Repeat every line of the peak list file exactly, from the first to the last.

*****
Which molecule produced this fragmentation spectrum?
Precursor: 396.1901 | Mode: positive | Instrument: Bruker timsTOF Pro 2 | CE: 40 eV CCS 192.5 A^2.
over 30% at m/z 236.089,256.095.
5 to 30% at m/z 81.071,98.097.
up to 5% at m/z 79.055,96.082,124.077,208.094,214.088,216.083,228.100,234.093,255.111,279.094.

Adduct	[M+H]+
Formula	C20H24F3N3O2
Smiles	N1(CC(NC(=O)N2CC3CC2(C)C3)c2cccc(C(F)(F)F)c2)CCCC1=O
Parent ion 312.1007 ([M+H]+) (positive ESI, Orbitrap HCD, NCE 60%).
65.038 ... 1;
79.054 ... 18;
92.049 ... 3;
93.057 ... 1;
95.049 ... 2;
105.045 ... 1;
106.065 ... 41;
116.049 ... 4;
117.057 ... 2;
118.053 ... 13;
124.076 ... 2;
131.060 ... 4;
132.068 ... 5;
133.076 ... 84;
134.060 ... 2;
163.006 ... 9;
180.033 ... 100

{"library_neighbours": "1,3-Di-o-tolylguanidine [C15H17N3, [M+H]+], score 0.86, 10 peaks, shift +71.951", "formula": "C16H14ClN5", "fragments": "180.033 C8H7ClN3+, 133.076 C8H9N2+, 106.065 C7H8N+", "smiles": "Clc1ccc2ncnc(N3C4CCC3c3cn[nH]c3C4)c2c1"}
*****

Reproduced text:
Which molecule produced this fragmentation spectrum?
Precursor: 396.1901 | Mode: positive | Instrument: Bruker timsTOF Pro 2 | CE: 40 eV CCS 192.5 A^2.
over 30% at m/z 236.089,256.095.
5 to 30% at m/z 81.071,98.097.
up to 5% at m/z 79.055,96.082,124.077,208.094,214.088,216.083,228.100,234.093,255.111,279.094.

Adduct	[M+H]+
Formula	C20H24F3N3O2
Smiles	N1(CC(NC(=O)N2CC3CC2(C)C3)c2cccc(C(F)(F)F)c2)CCCC1=O
Parent ion 312.1007 ([M+H]+) (positive ESI, Orbitrap HCD, NCE 60%).
65.038 ... 1;
79.054 ... 18;
92.049 ... 3;
93.057 ... 1;
95.049 ... 2;
105.045 ... 1;
106.065 ... 41;
116.049 ... 4;
117.057 ... 2;
118.053 ... 13;
124.076 ... 2;
131.060 ... 4;
132.068 ... 5;
133.076 ... 84;
134.060 ... 2;
163.006 ... 9;
180.033 ... 100

{"library_neighbours": "1,3-Di-o-tolylguanidine [C15H17N3, [M+H]+], score 0.86, 10 peaks, shift +71.951", "formula": "C16H14ClN5", "fragments": "180.033 C8H7ClN3+, 133.076 C8H9N2+, 106.065 C7H8N+", "smiles": "Clc1ccc2ncnc(N3C4CCC3c3cn[nH]c3C4)c2c1"}